Too often the term ‘project audit’ has negative connotations, which in some ways is understandable given that an audit is usually put into action when something has gone wrong on a project. Despite this negative context, it’s worth remembering that a project audit can help to bring about a hugely positive outcome on a derailed project. When conducted during a project, an audit can help to identify any issues and implement remedial action before it’s too late.
Once a decision has been made to carry out a project audit, a number of considerations need to be taken into account. Here are four major elements to take into account when conducting a project audit.
1. Internal vs. external audit
Should you conduct an internal or external project audit? While large organisations may have their own internal audit teams or departments, employing an external auditor has many benefits. For one, project team members often feel much more comfortable having a candid conversation about the history and status of a project with an external facilitator, and this can greatly increase the depth of information gathered during the audit interview process. In addition, an outside and impartial auditor will bring a more objective and unbiased perspective to the audit process, and can bring a wealth of specialist experience and a tried-and-tested audit methodology to your project.
2. Project audit objectives
Before launching into the audit, it is important to define the success criteria and objectives of the audit itself so that all stakeholders have equal expectations around the outcomes, and so the success of the audit can be measured. Typically the project audit objectives will read as follows –
• Accurately assess the state of the project and identify any issues across two key areas:
i. The quality of the products/services being delivered.
ii. The quality of project management processes, procedures and outcomes, including project budget and timescales.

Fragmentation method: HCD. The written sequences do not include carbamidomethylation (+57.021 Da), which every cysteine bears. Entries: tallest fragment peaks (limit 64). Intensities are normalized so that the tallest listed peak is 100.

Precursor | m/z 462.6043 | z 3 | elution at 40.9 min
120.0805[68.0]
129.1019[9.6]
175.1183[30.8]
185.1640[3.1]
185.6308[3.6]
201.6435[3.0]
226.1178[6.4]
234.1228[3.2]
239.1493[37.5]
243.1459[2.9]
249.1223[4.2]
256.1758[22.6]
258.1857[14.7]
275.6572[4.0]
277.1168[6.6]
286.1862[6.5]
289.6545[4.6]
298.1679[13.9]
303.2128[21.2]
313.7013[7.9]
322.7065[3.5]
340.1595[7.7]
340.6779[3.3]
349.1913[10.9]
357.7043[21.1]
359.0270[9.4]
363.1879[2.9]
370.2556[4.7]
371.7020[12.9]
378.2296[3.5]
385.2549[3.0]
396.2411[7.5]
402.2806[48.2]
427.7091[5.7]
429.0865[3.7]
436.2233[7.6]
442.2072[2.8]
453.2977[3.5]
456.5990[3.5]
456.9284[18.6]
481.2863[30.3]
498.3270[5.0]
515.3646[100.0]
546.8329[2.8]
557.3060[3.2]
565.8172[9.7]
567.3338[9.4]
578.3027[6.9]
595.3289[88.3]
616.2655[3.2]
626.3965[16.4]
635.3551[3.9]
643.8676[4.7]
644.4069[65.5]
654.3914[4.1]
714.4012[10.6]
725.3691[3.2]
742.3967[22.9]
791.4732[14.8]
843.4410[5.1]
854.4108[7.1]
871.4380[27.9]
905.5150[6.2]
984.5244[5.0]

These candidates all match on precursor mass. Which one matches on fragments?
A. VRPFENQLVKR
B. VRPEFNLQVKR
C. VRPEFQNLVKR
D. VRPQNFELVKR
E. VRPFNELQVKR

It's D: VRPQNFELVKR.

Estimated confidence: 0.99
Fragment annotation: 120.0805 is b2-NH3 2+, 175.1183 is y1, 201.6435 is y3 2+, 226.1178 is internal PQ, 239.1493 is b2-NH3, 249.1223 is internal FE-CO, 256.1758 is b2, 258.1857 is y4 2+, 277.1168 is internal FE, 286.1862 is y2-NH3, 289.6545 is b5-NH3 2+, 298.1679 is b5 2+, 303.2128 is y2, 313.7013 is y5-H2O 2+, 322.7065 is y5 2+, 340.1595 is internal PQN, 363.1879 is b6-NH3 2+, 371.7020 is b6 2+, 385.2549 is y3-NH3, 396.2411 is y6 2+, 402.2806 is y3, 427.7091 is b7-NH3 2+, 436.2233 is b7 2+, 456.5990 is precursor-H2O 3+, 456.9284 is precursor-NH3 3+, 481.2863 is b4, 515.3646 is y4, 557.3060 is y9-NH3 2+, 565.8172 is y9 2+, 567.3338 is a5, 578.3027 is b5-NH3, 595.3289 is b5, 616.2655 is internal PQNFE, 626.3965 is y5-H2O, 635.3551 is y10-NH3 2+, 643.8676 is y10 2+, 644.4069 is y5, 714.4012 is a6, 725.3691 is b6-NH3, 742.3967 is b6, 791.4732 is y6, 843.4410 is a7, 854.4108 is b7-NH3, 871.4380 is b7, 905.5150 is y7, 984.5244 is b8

• Present options for remedial action. For example, is it viable to fix the issues identified and proceed in the direction originally planned, or is new approach required? Is discontinuing the project perhaps the best option?
• Identify the business risk and feasibility of each of the options identified.
• Present short, medium and long-term recommendations, along with how they can be implemented as part of the project recovery plan.
3. Project audit methodology
There are two primary components to collecting information during a project audit. Firstly all documentation, logs and artefacts produced during the project will be collected and examined. Following that a series of interviews with relevant stakeholders, both internal and external, will take place. The topics normally reviewed during the research phase of a project audit are:
• Project alignment to business strategy – review of the project business case, and whether each deliverable can be justified against the business strategy.
• Project organisational structure and resourcing – are project resource levels aligned with project objectives and timeframes, and do the people involved have the right qualifications, experience and skills?
• Project governance processes and tooling
• Key project artefacts, including:
o Scope statement
o Business requirements
o Design documents/technical specifications
o Project plan & test plan
o Meeting minutes & action items
o Risk logs, issue logs & change logs
o Project status reports
• Solution architecture, both physical infrastructure and logical business process mapping.
• Technical review of code base and server logs.
4. Putting the recovery plan into action!
Once the audit research phase has been completed the auditor will produce the audit report outlining the audit results and recommendations. Work can then begin to make a decision and put the chosen plan into action. This may to include measures to re-align the project against business strategy and restructure internal and external teams for successful project delivery. It may be that a redefinition of scope and new project plan is required, as well as a revised budget. Whatever the outcome, even if that ends up being the cancellation of the project, by conducting a thorough external audit an organisation can proceed with the confidence that they have evaluated all possibilities and made an informed, considered decision. Very often this act of drawing a line in the sand, reevaluating and then implementing a positive plan of action can re-invigorate a project, motivate and refocus the project team and provide them with the right formula and tools for success.